When it comes to DIY bands on the rise, the arc usually goes something like this: The group get out their most experimental and unhinged material on their earliest releases; when the big labels come in, they gradually streamline their sound, embracing more traditional pop songwriting in order to reach a wider audience.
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But in the case of Water From Your Eyes, that trajectory is all askew—the duo’s music has only gotten more and more “out there” as their profile has risen. “This band is kind of a weird situation, because it started off as a side project that was intentionally poppy,” says Nate Amos (the band’s primary songwriter and sound sculptor). “Compositionally, I’ve always had more of a foot in the experimental side of things, so as it became a primary project, it naturally became more of a freak show.”
Even describing Water From Your Eyes to people is an exercise in stretching comparisons: Imagine Deerhoof if they were a dance-punk band, or The Raincoats with a krautrock streak, or Stereolab rewired for the mosh pit. Hooks don’t come so much in the form of melodies as they do through bizarre bleats of sound, with vocalist Rachel Brown providing a pillow-soft counterbalance to the pandemonium.
“I’m not a trained vocalist,” Brown admits from their parent’s home in Chicago, where they’re resting in between tours. Brown’s lowkey, talkative style floats over Amos’s productions with a childlike lilt, delivered with an offhandedness that somehow suggests both innocence and total disaffection. “That’s just how I talk. I haven’t really considered whether or not it works,” they laugh.
Though it might seem like Water From Your Eyes have fought to resist fitting too neatly into any boxes, the band insist that their guiding motto is to avoid overthinking anything. Having come up initially in Chicago’s DIY scene before moving to Brooklyn (where they regularly played shows at the now-shuttered art space The Glove), the band have always believed in just being themselves. “We’re accustomed to feeling pretty alien on whatever bill we’re on,” Amos says of their tours, which have included stints opening for Spoon and Interpol—slots that haven’t always put them in front of the most receptive fans.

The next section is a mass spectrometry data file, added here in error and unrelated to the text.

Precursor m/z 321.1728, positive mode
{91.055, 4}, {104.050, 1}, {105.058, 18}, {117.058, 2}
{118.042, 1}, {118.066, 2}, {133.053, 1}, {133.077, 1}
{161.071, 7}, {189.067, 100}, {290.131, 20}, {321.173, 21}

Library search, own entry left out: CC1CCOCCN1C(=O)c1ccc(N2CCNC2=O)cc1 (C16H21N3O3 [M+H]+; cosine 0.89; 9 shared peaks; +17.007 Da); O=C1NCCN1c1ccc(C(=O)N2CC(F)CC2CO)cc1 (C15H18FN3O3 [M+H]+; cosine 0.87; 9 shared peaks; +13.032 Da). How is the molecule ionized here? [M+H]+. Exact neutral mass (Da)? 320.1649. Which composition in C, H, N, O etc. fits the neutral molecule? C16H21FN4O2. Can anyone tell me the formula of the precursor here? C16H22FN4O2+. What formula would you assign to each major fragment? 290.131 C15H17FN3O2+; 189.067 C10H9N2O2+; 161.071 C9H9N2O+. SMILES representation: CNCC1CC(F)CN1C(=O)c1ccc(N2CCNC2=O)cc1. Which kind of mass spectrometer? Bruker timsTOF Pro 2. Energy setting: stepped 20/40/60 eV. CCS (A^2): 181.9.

“I don’t think we’ve ever had as much hate,” Brown says of their Interpol shows with a chuckle, before Amos one-ups them by recounting their AudioTree session, which amassed a number of confused and angry YouTube comments.
“They just were like, ‘This isn’t music,’” Brown says laughingly.
Without missing a beat, Amos quickly follows up with a smile: “Damn right it isn’t!”
Following their acclaimed 2021 LP Structure, whose slanted noise-pop bangers earned Water From Your Eyes a spot on Matador’s roster, the duo have returned with Everyone’s Crushed, an even more eccentric and uncategorizable collection of art-damaged grooves. Seeking to move away from the more industrial, ‘80s-inflected sounds of their last record, Everyone’s Crushed follows a cartoonish logic: “Barley” cruises over a riff that sounds as if it’s been built out of flecks of dial-tone feedback, while the dissonant guitars of “Out There” swirl around synthesizers that ping-pong about like steel drums. On the standout “True Life,” the band builds to a cacophonous frenzy as a chaotic, rumbling bassline sputters out of control, and Amos’s skronking guitar notes double over on themselves in hypnotizing fashion.